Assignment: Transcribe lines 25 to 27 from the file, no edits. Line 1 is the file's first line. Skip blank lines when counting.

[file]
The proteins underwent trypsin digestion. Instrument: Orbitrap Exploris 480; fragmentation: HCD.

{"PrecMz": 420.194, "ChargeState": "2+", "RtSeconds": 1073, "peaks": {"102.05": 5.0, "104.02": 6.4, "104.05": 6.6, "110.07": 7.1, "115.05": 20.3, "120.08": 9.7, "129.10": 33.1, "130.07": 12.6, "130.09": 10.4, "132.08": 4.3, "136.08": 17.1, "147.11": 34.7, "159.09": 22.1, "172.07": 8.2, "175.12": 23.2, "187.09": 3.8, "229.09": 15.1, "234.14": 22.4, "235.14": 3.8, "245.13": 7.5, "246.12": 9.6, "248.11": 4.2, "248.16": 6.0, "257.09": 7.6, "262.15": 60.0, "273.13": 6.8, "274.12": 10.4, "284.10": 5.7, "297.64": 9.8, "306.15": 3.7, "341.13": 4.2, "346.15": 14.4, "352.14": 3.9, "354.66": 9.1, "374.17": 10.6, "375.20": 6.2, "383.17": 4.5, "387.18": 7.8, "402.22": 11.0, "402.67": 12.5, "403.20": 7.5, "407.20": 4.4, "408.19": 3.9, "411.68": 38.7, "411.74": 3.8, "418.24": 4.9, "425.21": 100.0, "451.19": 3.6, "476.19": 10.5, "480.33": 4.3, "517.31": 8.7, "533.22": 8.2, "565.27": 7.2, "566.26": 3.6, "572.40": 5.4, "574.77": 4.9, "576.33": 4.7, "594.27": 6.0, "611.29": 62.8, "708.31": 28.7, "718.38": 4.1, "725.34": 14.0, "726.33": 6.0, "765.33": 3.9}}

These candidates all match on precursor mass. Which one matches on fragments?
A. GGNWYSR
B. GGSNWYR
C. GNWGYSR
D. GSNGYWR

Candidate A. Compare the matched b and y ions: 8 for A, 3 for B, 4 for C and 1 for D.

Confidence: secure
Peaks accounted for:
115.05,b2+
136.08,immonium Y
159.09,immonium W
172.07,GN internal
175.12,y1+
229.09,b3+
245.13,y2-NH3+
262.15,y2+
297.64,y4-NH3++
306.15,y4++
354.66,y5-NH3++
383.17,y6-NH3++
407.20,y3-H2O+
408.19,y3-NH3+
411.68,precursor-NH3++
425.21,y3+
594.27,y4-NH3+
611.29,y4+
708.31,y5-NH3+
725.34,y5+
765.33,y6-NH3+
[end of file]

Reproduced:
411.68,precursor-NH3++
425.21,y3+
594.27,y4-NH3+